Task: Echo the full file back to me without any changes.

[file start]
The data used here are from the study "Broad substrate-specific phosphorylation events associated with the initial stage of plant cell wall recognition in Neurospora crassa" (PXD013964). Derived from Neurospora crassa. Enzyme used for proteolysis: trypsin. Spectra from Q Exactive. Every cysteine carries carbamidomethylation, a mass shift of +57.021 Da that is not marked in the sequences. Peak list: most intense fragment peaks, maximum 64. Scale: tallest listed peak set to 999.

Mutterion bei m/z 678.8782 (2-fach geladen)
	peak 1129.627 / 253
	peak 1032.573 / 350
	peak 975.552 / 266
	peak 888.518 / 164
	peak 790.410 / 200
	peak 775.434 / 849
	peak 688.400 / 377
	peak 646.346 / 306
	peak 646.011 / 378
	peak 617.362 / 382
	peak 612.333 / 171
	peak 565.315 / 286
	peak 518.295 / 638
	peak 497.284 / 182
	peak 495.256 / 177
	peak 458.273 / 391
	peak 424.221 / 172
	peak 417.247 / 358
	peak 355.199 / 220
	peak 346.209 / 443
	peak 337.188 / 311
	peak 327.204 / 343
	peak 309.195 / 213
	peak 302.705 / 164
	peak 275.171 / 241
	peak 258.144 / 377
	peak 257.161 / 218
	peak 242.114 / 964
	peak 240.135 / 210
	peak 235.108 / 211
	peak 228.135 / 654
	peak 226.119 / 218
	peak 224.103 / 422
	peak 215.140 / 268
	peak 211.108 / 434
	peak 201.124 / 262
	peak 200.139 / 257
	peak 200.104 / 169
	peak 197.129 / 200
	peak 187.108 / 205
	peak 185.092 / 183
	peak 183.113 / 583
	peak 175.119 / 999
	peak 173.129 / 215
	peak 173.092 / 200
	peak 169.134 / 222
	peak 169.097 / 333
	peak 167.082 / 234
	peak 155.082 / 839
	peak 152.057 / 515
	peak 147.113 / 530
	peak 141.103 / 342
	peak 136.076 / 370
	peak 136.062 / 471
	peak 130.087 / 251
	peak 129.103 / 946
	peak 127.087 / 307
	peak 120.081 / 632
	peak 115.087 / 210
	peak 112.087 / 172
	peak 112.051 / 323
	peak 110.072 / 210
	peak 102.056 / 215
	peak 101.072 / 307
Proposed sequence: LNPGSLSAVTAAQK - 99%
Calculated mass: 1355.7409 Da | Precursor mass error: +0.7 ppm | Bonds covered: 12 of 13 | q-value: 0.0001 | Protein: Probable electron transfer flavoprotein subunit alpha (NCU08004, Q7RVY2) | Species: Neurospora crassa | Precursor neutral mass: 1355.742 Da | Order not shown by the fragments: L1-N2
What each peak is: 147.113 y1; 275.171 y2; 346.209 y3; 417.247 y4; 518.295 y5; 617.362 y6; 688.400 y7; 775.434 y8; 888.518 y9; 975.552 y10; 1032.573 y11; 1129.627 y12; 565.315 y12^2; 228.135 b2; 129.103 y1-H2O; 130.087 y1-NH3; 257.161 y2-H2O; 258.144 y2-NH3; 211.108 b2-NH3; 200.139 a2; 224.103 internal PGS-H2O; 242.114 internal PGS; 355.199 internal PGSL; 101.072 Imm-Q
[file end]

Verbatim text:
The data used here are from the study "Broad substrate-specific phosphorylation events associated with the initial stage of plant cell wall recognition in Neurospora crassa" (PXD013964). Derived from Neurospora crassa. Enzyme used for proteolysis: trypsin. Spectra from Q Exactive. Every cysteine carries carbamidomethylation, a mass shift of +57.021 Da that is not marked in the sequences. Peak list: most intense fragment peaks, maximum 64. Scale: tallest listed peak set to 999.

Mutterion bei m/z 678.8782 (2-fach geladen)
	peak 1129.627 / 253
	peak 1032.573 / 350
	peak 975.552 / 266
	peak 888.518 / 164
	peak 790.410 / 200
	peak 775.434 / 849
	peak 688.400 / 377
	peak 646.346 / 306
	peak 646.011 / 378
	peak 617.362 / 382
	peak 612.333 / 171
	peak 565.315 / 286
	peak 518.295 / 638
	peak 497.284 / 182
	peak 495.256 / 177
	peak 458.273 / 391
	peak 424.221 / 172
	peak 417.247 / 358
	peak 355.199 / 220
	peak 346.209 / 443
	peak 337.188 / 311
	peak 327.204 / 343
	peak 309.195 / 213
	peak 302.705 / 164
	peak 275.171 / 241
	peak 258.144 / 377
	peak 257.161 / 218
	peak 242.114 / 964
	peak 240.135 / 210
	peak 235.108 / 211
	peak 228.135 / 654
	peak 226.119 / 218
	peak 224.103 / 422
	peak 215.140 / 268
	peak 211.108 / 434
	peak 201.124 / 262
	peak 200.139 / 257
	peak 200.104 / 169
	peak 197.129 / 200
	peak 187.108 / 205
	peak 185.092 / 183
	peak 183.113 / 583
	peak 175.119 / 999
	peak 173.129 / 215
	peak 173.092 / 200
	peak 169.134 / 222
	peak 169.097 / 333
	peak 167.082 / 234
	peak 155.082 / 839
	peak 152.057 / 515
	peak 147.113 / 530
	peak 141.103 / 342
	peak 136.076 / 370
	peak 136.062 / 471
	peak 130.087 / 251
	peak 129.103 / 946
	peak 127.087 / 307
	peak 120.081 / 632
	peak 115.087 / 210
	peak 112.087 / 172
	peak 112.051 / 323
	peak 110.072 / 210
	peak 102.056 / 215
	peak 101.072 / 307
Proposed sequence: LNPGSLSAVTAAQK - 99%
Calculated mass: 1355.7409 Da | Precursor mass error: +0.7 ppm | Bonds covered: 12 of 13 | q-value: 0.0001 | Protein: Probable electron transfer flavoprotein subunit alpha (NCU08004, Q7RVY2) | Species: Neurospora crassa | Precursor neutral mass: 1355.742 Da | Order not shown by the fragments: L1-N2
What each peak is: 147.113 y1; 275.171 y2; 346.209 y3; 417.247 y4; 518.295 y5; 617.362 y6; 688.400 y7; 775.434 y8; 888.518 y9; 975.552 y10; 1032.573 y11; 1129.627 y12; 565.315 y12^2; 228.135 b2; 129.103 y1-H2O; 130.087 y1-NH3; 257.161 y2-H2O; 258.144 y2-NH3; 211.108 b2-NH3; 200.139 a2; 224.103 internal PGS-H2O; 242.114 internal PGS; 355.199 internal PGSL; 101.072 Imm-Q